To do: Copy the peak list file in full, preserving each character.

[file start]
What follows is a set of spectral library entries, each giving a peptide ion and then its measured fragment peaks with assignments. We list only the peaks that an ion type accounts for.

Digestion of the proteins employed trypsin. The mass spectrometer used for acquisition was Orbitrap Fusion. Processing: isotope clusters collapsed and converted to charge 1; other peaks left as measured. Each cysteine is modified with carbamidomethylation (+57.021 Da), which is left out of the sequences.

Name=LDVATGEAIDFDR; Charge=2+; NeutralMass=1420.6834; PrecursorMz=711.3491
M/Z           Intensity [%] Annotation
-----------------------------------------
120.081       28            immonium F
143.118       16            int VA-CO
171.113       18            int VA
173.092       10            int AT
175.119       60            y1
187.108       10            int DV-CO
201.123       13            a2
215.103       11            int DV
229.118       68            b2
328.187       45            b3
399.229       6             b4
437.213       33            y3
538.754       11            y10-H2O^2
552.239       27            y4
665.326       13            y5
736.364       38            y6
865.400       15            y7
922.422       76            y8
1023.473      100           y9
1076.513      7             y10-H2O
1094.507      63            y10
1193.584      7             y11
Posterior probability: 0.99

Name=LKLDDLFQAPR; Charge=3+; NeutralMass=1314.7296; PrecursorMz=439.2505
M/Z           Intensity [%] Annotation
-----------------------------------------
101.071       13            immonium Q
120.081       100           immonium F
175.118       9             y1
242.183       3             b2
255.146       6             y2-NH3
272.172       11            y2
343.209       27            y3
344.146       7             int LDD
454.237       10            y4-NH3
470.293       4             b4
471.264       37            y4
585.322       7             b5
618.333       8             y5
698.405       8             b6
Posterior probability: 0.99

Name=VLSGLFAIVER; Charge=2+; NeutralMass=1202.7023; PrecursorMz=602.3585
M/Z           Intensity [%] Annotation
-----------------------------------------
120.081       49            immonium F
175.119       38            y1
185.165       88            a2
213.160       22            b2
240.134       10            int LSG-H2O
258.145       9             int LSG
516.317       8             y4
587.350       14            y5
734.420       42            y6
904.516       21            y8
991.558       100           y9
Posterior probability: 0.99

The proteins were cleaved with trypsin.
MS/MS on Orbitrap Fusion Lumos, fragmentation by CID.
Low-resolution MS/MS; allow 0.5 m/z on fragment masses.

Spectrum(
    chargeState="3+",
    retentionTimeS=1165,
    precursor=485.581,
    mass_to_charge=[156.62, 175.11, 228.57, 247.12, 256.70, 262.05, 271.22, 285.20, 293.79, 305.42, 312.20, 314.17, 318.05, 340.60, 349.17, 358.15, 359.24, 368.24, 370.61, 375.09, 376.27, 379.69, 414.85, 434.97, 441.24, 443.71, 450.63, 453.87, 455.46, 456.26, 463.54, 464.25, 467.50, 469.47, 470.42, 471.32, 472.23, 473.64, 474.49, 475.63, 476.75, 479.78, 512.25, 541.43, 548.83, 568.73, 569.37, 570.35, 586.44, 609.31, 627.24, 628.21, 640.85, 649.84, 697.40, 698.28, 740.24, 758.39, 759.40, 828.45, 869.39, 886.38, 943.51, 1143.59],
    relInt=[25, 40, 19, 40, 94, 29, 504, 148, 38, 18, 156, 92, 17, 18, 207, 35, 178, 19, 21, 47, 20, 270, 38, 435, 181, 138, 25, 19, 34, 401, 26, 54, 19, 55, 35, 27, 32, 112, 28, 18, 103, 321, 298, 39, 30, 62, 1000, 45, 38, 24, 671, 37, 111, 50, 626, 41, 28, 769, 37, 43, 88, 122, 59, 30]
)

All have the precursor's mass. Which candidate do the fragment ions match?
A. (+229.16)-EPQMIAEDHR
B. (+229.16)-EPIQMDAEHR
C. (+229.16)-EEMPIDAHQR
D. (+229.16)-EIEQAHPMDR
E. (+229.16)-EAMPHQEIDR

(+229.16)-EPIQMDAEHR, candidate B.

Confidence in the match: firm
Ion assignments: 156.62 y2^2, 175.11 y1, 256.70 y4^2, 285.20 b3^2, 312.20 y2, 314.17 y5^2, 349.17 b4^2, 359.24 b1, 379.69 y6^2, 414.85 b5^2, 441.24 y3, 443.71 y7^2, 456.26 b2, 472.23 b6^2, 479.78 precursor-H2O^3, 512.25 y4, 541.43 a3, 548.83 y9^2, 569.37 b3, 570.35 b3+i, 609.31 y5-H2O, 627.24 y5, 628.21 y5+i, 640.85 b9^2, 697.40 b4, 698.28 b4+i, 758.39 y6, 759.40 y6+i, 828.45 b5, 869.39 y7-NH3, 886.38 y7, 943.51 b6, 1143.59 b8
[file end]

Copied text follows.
What follows is a set of spectral library entries, each giving a peptide ion and then its measured fragment peaks with assignments. We list only the peaks that an ion type accounts for.

Digestion of the proteins employed trypsin. The mass spectrometer used for acquisition was Orbitrap Fusion. Processing: isotope clusters collapsed and converted to charge 1; other peaks left as measured. Each cysteine is modified with carbamidomethylation (+57.021 Da), which is left out of the sequences.

Name=LDVATGEAIDFDR; Charge=2+; NeutralMass=1420.6834; PrecursorMz=711.3491
M/Z           Intensity [%] Annotation
-----------------------------------------
120.081       28            immonium F
143.118       16            int VA-CO
171.113       18            int VA
173.092       10            int AT
175.119       60            y1
187.108       10            int DV-CO
201.123       13            a2
215.103       11            int DV
229.118       68            b2
328.187       45            b3
399.229       6             b4
437.213       33            y3
538.754       11            y10-H2O^2
552.239       27            y4
665.326       13            y5
736.364       38            y6
865.400       15            y7
922.422       76            y8
1023.473      100           y9
1076.513      7             y10-H2O
1094.507      63            y10
1193.584      7             y11
Posterior probability: 0.99

Name=LKLDDLFQAPR; Charge=3+; NeutralMass=1314.7296; PrecursorMz=439.2505
M/Z           Intensity [%] Annotation
-----------------------------------------
101.071       13            immonium Q
120.081       100           immonium F
175.118       9             y1
242.183       3             b2
255.146       6             y2-NH3
272.172       11            y2
343.209       27            y3
344.146       7             int LDD
454.237       10            y4-NH3
470.293       4             b4
471.264       37            y4
585.322       7             b5
618.333       8             y5
698.405       8             b6
Posterior probability: 0.99

Name=VLSGLFAIVER; Charge=2+; NeutralMass=1202.7023; PrecursorMz=602.3585
M/Z           Intensity [%] Annotation
-----------------------------------------
120.081       49            immonium F
175.119       38            y1
185.165       88            a2
213.160       22            b2
240.134       10            int LSG-H2O
258.145       9             int LSG
516.317       8             y4
587.350       14            y5
734.420       42            y6
904.516       21            y8
991.558       100           y9
Posterior probability: 0.99

The proteins were cleaved with trypsin.
MS/MS on Orbitrap Fusion Lumos, fragmentation by CID.
Low-resolution MS/MS; allow 0.5 m/z on fragment masses.

Spectrum(
    chargeState="3+",
    retentionTimeS=1165,
    precursor=485.581,
    mass_to_charge=[156.62, 175.11, 228.57, 247.12, 256.70, 262.05, 271.22, 285.20, 293.79, 305.42, 312.20, 314.17, 318.05, 340.60, 349.17, 358.15, 359.24, 368.24, 370.61, 375.09, 376.27, 379.69, 414.85, 434.97, 441.24, 443.71, 450.63, 453.87, 455.46, 456.26, 463.54, 464.25, 467.50, 469.47, 470.42, 471.32, 472.23, 473.64, 474.49, 475.63, 476.75, 479.78, 512.25, 541.43, 548.83, 568.73, 569.37, 570.35, 586.44, 609.31, 627.24, 628.21, 640.85, 649.84, 697.40, 698.28, 740.24, 758.39, 759.40, 828.45, 869.39, 886.38, 943.51, 1143.59],
    relInt=[25, 40, 19, 40, 94, 29, 504, 148, 38, 18, 156, 92, 17, 18, 207, 35, 178, 19, 21, 47, 20, 270, 38, 435, 181, 138, 25, 19, 34, 401, 26, 54, 19, 55, 35, 27, 32, 112, 28, 18, 103, 321, 298, 39, 30, 62, 1000, 45, 38, 24, 671, 37, 111, 50, 626, 41, 28, 769, 37, 43, 88, 122, 59, 30]
)

All have the precursor's mass. Which candidate do the fragment ions match?
A. (+229.16)-EPQMIAEDHR
B. (+229.16)-EPIQMDAEHR
C. (+229.16)-EEMPIDAHQR
D. (+229.16)-EIEQAHPMDR
E. (+229.16)-EAMPHQEIDR

(+229.16)-EPIQMDAEHR, candidate B.

Confidence in the match: firm
Ion assignments: 156.62 y2^2, 175.11 y1, 256.70 y4^2, 285.20 b3^2, 312.20 y2, 314.17 y5^2, 349.17 b4^2, 359.24 b1, 379.69 y6^2, 414.85 b5^2, 441.24 y3, 443.71 y7^2, 456.26 b2, 472.23 b6^2, 479.78 precursor-H2O^3, 512.25 y4, 541.43 a3, 548.83 y9^2, 569.37 b3, 570.35 b3+i, 609.31 y5-H2O, 627.24 y5, 628.21 y5+i, 640.85 b9^2, 697.40 b4, 698.28 b4+i, 758.39 y6, 759.40 y6+i, 828.45 b5, 869.39 y7-NH3, 886.38 y7, 943.51 b6, 1143.59 b8